Higher income households: No escape for the rich from Conservative cuts
Published 23/06/2010 | 02:52
Having been the target of the final two Labour budgets, many higher earners may be dismayed to be back in the sights, particularly of a Conservative Chancellor. But those on above-average incomes will nevertheless be counting the cost of Budget day.
Although income tax rates have stayed the same, potentially hundreds of thousands of people who would not consider themselves high earners will find that before too long they will be paying 40 per cent tax.
This is because the Chancellor has decided to freeze the higher-rate threshold, so that taxable earnings between £37,401 and £150,000 will be taxed at 40 per cent until April 2014 at least.
The migration of large numbers of people from the basic to the higher rate of income tax, known as "fiscal drag", will hit households in London and the south-east the hardest as they generally have higher earnings than the rest of the UK.
More modest higher earners may also be caught by the Chancellor's decision to phase out tax credit payments for those earning more than £40,000 a year. And for very high earners the headlines are even less cheery as the new additional tax rate of 50 per cent on earnings over £150,000, introduced in April, will continue regardless of the change in government.
However, critics of the last government's decision to reduce tax relief on the pensions contributions of those earning more than £150,000 will be pleased that Mr Osborne now plans to review whether the £3bn a year to be raised can be found through an alternative scheme, such as capping the amount of money that can be paid into a pension each year.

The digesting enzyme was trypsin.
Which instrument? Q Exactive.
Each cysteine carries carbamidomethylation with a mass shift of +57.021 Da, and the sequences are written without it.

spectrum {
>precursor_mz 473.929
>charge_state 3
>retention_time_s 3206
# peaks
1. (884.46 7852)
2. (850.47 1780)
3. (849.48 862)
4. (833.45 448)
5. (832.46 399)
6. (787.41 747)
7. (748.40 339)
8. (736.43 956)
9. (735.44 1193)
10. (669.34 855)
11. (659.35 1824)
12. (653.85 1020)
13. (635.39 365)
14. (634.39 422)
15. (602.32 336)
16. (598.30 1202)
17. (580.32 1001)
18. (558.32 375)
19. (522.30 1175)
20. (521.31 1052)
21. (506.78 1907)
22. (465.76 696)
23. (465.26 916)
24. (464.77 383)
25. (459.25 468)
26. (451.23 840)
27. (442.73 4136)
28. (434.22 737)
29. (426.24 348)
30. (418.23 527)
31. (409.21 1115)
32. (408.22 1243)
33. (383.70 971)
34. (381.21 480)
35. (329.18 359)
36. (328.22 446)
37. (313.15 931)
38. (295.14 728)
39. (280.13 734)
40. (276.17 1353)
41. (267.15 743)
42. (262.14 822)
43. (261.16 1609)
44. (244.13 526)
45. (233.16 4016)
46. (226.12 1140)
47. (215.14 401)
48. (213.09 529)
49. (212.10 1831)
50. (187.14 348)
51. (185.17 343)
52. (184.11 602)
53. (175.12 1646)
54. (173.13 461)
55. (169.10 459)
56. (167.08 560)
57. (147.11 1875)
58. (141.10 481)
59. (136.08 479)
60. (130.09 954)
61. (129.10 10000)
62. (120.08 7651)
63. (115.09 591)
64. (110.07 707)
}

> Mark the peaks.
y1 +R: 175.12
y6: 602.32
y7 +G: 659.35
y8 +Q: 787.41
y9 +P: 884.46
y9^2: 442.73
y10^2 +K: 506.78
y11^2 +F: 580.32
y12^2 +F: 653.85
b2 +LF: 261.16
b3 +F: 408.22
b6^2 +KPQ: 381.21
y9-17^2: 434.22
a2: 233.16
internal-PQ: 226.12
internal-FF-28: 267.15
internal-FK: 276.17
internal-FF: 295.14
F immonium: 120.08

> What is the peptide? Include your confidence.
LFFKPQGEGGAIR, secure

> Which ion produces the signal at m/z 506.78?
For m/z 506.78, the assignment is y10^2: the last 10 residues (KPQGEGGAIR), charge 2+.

"Replacing the previous government's complex proposals with an elegant solution that achieves the same revenue objective is a move in the right direction," said Trevor Matthews, chief executive of Friends Provident. "I am hopeful this will bring an end to the tinkering with tax relief on pension saving and now we can look forward to a more simplified and stable approach."
However, Andrew Cawley, from accountancy firm KPMG, said that the potential backtracking on reducing tax relief for those earning more than £150,000 could mean that many more higher-rate taxpayers will eventually be affected. "Rather than the previous approach of reducing tax relief solely for those on salaries of £150,000 and above, the Government intends to consult on an annual allowance for higher-rate pension tax relief, of between £30,000 to £45,000," he warned.
"This will bring many more higher-rate tax payers into the net – rather than affecting 2 per cent of pension savers, it could now impact many more higher-rate taxpayers, around 10 per cent of all savers."
Other tax changes that will predominantly hit higher earners include the rise in capital gains tax from 18 to 28 per cent, though Mr Osborne resisted calls for an increase to 40 per cent.
The fact that the Chancellor chose not to raise CGT to 40 per cent means that some high earners may still be tempted to disguise their income as a capital gain rather than pay 40 or 50 per cent income tax. Mr Osborne said he nevertheless expected the CGT increase to bring an extra £1bn into Treasury coffers as fewer people than now would use the capital gain ploy to avoid paying higher-rate income tax.
Analysts dismissed fears that a CGT rise would cause a fire sale of second homes as buy-to-let investors piled for the exit.
"This move is not likely to have a negative impact on the property market as buy-to-let investors are unlikely to sell off their buy-to-let properties," said Stuart Law, chief executive of property investment company Assetz.
"Professional property investors are generally looking at the long-term benefits and see the importance of the regular income rather than short-term capital gains."